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July 14, 2019 Wading into the Wild

A few months ago as we began to envision these evening services, one of the themes I suggested for one of our nights was Wading into the Wild … not really sure at the time where that might take us. As we got closer, a couple of weeks ago I thought maybe this will find us exploring what it means to claim -- re-discover, perhaps --that untamed truth of who we are … where aspects of our unique nature, even our hearts desire can get buried or domesticated over the years. If the glory of God is the human creature fully alive, what is it to live into the fullness our God-given selves? And then there’s the outer landscape … the wilderness places that have so much to teach us and heal us and reveal to us. So what is it to wade into these fearsome places within and around us … where it’s likely we’ll encounter wild beasts and, God willing, ministering angels.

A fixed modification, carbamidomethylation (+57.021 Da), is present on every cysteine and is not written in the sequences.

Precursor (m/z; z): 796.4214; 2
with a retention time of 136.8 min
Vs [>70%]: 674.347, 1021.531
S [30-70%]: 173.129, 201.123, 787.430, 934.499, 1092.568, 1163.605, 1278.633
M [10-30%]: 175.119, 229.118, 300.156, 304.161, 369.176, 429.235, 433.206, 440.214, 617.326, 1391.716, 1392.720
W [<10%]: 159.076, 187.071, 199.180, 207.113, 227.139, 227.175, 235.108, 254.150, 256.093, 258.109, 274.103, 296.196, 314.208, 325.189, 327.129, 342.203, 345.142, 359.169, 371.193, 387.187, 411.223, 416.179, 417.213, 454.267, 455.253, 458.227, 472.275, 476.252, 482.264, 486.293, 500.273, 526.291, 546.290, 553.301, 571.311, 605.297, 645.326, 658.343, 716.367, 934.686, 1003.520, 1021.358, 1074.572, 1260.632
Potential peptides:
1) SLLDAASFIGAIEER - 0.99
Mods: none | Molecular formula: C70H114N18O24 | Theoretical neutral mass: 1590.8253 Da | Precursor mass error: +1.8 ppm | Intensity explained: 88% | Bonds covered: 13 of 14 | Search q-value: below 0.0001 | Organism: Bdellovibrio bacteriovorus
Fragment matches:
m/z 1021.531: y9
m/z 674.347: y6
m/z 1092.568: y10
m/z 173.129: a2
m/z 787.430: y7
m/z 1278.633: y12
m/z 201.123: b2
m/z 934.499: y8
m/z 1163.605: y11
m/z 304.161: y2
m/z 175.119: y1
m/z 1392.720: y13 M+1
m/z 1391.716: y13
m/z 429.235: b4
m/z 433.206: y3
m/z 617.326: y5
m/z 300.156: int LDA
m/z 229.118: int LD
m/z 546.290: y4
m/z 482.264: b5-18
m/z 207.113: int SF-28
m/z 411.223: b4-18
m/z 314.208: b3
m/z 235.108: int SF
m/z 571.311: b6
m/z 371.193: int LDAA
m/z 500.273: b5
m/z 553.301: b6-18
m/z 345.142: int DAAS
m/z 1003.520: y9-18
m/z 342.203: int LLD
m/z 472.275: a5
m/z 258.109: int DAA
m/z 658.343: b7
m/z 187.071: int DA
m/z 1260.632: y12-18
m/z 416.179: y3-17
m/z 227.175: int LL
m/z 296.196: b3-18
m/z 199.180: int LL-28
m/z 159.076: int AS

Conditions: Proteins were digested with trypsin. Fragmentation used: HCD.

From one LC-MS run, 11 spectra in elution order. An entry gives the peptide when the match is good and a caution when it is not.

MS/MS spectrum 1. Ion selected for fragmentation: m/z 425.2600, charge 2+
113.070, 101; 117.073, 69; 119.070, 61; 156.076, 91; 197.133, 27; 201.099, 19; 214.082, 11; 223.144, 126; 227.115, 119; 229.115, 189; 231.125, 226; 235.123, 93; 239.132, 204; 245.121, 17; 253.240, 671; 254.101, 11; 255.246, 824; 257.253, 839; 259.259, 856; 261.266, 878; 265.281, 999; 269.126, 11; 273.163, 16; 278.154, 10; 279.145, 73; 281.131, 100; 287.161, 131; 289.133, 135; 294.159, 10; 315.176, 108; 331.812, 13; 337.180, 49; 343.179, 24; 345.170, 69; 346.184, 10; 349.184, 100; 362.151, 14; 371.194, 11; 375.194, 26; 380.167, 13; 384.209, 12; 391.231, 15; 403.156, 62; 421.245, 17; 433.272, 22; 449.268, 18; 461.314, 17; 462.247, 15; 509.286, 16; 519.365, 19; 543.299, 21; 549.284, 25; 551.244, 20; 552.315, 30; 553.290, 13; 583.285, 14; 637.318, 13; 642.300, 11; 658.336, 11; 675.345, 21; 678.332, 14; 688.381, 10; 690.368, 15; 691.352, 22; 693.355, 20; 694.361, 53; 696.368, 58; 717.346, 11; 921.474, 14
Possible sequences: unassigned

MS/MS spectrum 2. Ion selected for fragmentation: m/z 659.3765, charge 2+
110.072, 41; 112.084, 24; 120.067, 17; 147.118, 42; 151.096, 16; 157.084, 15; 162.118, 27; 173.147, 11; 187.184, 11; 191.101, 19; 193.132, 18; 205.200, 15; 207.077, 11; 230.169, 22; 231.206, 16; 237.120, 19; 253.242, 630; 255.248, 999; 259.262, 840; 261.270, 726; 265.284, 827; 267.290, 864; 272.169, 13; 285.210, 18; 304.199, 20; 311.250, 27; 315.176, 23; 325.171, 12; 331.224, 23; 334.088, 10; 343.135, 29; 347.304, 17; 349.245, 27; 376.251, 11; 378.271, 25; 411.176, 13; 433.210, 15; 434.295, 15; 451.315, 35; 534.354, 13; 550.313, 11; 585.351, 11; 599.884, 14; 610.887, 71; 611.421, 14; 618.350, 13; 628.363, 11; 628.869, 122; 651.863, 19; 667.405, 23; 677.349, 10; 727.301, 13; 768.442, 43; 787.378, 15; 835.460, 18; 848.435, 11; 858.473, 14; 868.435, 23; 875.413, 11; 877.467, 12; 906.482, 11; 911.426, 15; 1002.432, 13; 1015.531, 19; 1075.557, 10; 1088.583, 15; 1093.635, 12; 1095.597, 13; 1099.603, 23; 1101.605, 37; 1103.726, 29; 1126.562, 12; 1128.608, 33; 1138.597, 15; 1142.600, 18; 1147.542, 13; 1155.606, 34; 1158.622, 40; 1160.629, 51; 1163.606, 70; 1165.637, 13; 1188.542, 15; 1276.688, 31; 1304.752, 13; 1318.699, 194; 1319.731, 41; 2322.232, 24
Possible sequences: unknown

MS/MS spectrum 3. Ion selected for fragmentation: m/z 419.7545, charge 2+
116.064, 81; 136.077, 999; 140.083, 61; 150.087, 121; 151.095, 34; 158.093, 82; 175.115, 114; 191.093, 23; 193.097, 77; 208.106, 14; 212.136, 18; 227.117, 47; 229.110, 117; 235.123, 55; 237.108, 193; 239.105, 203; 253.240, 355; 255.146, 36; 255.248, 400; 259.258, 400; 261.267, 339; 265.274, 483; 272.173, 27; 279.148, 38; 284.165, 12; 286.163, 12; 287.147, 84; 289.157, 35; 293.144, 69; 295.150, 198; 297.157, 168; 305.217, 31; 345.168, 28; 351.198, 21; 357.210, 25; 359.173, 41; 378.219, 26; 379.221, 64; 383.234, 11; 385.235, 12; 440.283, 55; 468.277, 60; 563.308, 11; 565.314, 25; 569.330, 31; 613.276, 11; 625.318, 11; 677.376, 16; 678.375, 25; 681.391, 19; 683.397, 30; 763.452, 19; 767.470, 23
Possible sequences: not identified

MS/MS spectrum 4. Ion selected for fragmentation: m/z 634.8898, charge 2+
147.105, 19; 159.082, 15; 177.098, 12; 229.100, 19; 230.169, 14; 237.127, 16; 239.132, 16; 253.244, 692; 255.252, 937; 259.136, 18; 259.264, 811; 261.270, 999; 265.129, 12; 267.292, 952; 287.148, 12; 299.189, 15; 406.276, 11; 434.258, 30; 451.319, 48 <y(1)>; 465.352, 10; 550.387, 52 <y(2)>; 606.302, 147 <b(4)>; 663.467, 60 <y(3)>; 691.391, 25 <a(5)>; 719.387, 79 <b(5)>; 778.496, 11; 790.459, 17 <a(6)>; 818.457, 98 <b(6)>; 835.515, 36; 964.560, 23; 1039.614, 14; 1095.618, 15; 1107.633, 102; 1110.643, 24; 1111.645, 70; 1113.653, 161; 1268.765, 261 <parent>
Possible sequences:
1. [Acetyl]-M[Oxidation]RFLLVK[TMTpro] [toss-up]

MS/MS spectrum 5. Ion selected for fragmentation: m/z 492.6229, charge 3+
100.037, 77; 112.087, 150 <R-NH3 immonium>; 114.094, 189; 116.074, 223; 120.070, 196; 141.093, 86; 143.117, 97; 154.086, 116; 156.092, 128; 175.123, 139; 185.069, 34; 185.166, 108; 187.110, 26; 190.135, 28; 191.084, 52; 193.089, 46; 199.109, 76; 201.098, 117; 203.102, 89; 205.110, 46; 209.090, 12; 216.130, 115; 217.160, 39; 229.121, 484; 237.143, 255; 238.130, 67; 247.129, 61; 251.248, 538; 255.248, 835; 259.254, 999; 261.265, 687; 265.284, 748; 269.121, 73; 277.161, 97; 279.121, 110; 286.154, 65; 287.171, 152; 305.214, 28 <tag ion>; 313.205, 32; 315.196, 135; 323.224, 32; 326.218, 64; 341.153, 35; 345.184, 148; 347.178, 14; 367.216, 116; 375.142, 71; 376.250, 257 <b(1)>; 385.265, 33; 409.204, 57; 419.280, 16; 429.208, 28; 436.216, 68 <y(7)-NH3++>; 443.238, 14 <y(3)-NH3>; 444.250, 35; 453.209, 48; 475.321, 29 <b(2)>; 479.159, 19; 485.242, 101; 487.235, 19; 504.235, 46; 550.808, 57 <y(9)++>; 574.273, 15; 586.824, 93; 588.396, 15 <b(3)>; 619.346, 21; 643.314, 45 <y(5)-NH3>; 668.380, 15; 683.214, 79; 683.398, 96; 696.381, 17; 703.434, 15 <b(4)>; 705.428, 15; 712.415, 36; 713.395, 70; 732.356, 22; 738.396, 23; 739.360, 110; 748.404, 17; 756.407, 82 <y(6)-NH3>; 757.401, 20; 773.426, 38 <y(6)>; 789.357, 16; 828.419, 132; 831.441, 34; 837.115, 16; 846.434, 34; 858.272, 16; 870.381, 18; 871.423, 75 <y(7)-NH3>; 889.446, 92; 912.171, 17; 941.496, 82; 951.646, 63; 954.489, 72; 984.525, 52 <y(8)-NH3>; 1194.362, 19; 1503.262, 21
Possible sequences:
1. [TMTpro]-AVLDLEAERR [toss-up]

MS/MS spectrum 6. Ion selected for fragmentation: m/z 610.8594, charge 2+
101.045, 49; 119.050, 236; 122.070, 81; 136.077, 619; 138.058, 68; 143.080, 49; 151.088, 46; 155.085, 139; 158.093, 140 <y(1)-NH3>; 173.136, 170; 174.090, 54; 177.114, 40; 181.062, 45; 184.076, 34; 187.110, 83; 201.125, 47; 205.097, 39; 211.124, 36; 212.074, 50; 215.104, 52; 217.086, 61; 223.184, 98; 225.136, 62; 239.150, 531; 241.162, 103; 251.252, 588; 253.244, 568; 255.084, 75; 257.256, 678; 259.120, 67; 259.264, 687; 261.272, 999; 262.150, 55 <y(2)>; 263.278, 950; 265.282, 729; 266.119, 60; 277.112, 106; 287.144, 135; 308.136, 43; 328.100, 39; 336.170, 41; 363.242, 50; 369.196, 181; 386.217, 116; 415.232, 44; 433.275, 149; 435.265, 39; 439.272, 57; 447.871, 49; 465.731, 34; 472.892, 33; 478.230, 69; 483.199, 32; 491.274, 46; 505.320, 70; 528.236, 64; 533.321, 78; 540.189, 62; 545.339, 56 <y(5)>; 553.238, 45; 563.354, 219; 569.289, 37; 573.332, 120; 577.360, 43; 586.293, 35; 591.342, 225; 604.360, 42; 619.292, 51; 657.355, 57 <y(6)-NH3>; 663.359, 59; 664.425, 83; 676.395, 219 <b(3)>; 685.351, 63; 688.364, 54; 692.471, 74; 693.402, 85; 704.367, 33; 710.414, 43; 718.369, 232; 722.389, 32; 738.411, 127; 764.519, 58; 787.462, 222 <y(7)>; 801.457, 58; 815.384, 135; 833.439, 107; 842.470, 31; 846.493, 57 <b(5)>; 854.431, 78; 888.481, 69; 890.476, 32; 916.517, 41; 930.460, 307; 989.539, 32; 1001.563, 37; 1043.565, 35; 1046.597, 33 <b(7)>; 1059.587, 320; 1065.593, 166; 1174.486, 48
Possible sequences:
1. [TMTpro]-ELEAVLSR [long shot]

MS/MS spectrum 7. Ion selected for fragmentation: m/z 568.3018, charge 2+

A few weeks ago, that’s where I imagined we were headed tonight.

And then last week happened. From here last Sunday evening I headed to the hospital where my Dad was dying … and there with Bev and my siblings and their spouses we tended Dad who was by this time was rarely surfacing. That night, that we thought he might well die, turned into the next day … and then the next night and day and several more after that. Regardless, we were staying put … there was nowhere else we wanted to be.